Hubble’s launch and deployment in April 1990 marked the most significant advance in astronomy since Galileo’s telescope. Thanks to five servicing missions and more than 30 years of operation, our view of the universe and our place within it has never been the same.
CARL SAGAN “Space Telescope is a kind of grand intellectual adventure, for all of us, which will cast light not just on the cosmos but also on ourselves.”
Exploration is hardwired into our brains.
And when we see the horizon, we want to know what’s beyond it. We want to break the barriers, we want to make the unknown known, because our curious nature propels us forward.
Looking up beyond the moon and the stars, past our own Milky Way Galaxy, and deep into the corners of our universe.
Generations before our own could only wonder what we might see veiled above our murky atmosphere.
They drafted plans, laid out the framework that would uncover the truths hidden in the space around us once thought to only be science fiction.
STORY MUSGRAVE: “We’re gonna have to move out on the EVA.”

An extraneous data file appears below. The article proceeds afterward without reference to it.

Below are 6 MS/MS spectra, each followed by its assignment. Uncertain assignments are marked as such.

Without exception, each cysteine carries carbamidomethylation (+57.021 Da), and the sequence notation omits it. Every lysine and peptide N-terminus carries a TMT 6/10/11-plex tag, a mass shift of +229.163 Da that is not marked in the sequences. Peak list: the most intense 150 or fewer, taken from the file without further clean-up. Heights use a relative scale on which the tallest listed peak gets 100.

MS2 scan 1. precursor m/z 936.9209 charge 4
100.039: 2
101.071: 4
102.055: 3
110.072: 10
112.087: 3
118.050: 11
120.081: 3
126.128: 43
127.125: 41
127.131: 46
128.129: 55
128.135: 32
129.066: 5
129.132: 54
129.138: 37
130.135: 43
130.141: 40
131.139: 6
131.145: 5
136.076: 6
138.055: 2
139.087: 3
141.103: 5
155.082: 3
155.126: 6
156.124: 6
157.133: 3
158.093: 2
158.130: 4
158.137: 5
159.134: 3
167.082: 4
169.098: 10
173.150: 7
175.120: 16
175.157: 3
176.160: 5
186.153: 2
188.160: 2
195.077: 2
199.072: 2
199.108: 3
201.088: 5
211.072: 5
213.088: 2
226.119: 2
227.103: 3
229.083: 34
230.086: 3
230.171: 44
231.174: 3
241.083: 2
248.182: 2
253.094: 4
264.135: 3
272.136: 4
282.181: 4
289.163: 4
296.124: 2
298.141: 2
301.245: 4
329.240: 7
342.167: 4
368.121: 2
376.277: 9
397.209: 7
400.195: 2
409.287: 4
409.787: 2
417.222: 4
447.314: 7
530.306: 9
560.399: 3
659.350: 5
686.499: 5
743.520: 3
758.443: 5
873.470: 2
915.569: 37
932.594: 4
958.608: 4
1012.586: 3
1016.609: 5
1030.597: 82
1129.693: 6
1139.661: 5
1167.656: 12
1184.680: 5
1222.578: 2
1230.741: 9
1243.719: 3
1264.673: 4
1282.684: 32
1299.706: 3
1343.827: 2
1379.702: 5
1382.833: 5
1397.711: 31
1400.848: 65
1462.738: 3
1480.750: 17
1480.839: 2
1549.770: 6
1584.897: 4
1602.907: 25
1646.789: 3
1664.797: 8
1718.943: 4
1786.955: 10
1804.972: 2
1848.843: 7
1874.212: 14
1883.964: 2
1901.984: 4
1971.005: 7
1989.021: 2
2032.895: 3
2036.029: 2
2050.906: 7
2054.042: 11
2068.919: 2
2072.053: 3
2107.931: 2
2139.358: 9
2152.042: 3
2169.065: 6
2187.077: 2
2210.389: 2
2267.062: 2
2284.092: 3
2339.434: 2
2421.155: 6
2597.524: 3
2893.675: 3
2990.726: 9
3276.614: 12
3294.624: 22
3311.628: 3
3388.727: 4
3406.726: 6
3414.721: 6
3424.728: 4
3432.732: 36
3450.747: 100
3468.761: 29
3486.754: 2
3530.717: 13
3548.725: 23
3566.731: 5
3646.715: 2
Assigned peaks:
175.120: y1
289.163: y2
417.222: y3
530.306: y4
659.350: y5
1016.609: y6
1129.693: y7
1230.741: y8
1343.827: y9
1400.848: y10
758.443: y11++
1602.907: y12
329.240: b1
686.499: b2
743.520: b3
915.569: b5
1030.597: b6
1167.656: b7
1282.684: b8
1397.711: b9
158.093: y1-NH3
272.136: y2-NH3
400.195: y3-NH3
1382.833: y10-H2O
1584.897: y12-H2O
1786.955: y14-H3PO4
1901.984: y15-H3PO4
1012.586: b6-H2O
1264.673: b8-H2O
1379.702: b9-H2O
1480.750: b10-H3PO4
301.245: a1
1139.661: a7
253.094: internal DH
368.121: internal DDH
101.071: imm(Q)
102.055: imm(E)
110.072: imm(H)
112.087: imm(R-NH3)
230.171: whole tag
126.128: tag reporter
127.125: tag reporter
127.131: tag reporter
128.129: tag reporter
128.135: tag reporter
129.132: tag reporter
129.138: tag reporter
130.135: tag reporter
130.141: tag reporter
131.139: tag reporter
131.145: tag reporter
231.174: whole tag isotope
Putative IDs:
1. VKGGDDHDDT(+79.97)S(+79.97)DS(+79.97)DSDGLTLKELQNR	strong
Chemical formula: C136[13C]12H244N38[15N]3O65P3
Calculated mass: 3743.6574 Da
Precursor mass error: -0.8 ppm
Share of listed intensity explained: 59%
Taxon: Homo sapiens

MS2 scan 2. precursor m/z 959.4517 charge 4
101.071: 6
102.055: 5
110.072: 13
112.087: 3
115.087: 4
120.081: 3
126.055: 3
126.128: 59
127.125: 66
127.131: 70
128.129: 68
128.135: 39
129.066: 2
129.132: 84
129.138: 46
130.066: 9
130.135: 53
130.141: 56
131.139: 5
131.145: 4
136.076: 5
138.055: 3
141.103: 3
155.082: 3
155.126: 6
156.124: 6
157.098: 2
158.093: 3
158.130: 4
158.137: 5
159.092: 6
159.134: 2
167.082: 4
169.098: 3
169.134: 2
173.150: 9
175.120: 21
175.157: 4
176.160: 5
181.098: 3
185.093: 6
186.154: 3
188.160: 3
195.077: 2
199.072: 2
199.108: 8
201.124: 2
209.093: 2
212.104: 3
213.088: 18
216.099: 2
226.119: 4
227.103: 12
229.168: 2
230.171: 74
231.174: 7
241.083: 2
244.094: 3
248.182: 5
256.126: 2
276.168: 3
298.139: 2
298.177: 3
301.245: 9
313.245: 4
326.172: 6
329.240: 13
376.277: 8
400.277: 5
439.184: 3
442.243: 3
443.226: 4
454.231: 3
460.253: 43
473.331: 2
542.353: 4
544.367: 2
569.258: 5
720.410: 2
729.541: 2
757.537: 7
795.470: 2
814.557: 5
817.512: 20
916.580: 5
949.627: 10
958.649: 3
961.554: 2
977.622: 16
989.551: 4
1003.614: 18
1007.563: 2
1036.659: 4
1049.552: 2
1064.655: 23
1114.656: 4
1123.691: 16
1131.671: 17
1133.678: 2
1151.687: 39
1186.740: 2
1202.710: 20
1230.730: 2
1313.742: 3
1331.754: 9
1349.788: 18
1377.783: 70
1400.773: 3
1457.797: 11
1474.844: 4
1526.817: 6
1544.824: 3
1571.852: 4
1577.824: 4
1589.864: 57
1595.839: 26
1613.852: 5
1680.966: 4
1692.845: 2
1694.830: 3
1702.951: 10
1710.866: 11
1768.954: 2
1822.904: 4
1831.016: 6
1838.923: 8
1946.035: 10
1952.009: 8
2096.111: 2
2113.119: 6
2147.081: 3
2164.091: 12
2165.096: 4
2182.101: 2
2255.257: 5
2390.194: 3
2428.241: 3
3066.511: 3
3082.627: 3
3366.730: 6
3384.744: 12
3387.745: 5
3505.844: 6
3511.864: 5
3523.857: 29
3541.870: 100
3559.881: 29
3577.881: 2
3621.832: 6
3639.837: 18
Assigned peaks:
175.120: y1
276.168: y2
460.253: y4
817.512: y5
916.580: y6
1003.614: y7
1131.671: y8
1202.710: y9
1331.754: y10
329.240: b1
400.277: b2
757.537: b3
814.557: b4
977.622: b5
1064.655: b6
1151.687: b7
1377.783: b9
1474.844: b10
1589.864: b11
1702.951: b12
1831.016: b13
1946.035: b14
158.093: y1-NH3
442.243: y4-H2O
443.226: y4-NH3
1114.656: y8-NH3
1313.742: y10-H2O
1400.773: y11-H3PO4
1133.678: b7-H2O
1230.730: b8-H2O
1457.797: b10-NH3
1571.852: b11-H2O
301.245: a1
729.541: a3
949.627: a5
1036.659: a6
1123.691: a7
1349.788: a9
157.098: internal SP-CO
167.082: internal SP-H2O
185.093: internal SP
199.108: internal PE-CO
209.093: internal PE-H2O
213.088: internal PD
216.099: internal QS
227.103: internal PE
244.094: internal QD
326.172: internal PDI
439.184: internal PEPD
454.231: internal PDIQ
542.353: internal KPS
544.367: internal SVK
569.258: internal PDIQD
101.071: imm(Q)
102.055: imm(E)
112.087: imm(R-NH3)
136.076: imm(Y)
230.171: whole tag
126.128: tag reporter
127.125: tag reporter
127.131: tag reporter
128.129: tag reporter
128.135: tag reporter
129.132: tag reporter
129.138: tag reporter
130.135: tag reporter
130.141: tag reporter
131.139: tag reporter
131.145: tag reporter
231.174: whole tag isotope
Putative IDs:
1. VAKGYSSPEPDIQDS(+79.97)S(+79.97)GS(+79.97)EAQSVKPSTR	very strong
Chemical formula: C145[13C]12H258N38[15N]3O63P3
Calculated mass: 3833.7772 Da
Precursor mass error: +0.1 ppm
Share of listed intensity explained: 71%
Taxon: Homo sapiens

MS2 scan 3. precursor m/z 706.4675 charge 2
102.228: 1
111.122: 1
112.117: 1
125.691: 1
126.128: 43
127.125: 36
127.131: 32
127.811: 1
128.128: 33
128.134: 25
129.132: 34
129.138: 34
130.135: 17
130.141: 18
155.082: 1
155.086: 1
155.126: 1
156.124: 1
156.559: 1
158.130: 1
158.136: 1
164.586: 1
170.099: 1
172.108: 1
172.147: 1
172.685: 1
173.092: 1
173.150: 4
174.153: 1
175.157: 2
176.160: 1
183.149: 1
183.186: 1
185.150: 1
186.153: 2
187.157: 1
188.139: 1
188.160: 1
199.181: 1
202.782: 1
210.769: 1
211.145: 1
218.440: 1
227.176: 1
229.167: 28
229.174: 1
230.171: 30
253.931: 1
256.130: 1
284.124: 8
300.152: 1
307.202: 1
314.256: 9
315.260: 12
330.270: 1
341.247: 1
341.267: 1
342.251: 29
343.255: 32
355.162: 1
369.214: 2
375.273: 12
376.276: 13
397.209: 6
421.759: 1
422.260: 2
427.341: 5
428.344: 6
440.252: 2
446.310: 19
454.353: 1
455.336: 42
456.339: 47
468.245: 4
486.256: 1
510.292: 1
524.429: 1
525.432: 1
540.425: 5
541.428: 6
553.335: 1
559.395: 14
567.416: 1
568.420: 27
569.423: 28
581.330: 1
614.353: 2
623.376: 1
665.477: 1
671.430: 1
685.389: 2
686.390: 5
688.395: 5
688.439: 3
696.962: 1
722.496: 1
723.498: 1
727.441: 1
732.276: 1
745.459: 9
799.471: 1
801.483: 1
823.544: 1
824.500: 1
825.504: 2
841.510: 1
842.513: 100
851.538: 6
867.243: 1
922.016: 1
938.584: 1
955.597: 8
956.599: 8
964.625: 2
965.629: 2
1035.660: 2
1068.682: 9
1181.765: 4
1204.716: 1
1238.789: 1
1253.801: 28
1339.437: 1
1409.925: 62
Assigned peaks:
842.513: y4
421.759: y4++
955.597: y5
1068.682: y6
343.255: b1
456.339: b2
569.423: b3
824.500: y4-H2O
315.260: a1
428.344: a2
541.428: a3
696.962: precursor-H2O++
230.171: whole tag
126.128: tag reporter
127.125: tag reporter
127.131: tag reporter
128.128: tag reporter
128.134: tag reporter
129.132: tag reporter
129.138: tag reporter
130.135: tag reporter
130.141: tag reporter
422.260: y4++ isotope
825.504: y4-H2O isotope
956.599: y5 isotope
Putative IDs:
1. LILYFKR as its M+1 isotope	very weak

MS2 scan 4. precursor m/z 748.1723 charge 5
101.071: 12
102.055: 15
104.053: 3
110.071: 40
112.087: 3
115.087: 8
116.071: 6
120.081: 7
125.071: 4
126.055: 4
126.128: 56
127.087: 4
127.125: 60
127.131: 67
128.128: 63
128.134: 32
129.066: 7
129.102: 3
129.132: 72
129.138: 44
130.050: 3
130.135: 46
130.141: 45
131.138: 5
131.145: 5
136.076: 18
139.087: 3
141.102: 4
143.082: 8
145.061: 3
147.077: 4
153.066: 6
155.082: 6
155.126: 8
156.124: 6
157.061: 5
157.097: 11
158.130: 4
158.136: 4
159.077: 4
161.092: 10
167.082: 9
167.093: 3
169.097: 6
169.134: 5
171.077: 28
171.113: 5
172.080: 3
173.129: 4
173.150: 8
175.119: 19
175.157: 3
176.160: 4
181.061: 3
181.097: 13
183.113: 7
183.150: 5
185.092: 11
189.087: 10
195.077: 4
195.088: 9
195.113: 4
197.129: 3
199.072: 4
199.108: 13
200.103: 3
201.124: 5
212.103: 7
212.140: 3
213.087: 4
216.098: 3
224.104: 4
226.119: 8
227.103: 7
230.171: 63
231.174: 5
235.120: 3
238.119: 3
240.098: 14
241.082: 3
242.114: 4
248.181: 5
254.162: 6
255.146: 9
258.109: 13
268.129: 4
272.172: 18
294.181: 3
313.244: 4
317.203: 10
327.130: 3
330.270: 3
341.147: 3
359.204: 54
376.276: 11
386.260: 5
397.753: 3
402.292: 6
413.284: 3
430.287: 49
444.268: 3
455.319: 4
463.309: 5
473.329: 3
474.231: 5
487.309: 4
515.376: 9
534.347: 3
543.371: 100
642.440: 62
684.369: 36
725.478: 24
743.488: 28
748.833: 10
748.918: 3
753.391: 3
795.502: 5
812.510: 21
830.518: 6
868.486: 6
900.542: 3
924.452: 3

And in the face of difficulty and setbacks…
DOUGLAS BROOME: “There’s a significant spherical aberration.”
DR. JOHN CAMPBELL: “The fourth of six gyros that are onboard Hubble, failed.”
SM3B ASTRONAUT: “Monitoring John’s suit and there’s a large bit of water down here.”
They kept fighting and now we continue – unrelenting.
We desire to keep pushing the limits of the unattainable.
And with every discovery, every encounter with the heavens, we begin to scratch the surface of what it means to truly be human.
We keep exploring to know what is outside of our galaxy, but also what is inside of each and every one of us.
And we won’t stop, we won’t be satisfied with what-ifs, or possibilities, because we have been given a taste too sweet to ignore.
Grasping at the stars within an arm’s reach, and mapping the space balancing between.
Observing the nature of the unusual, diving deep into the fabric of our universe.
Being witnesses to gloriously painted galaxies, and the spectacular birth of new stars.
Now, all within the possible, the conceivable, and the believable.
And still, with that, a more glorious dawn awaits, pushing back the frontiers of our explored space.
Our mission is not to supplement our present ideas of the universe we live in, but rather to uncover new phenomena not yet imagined.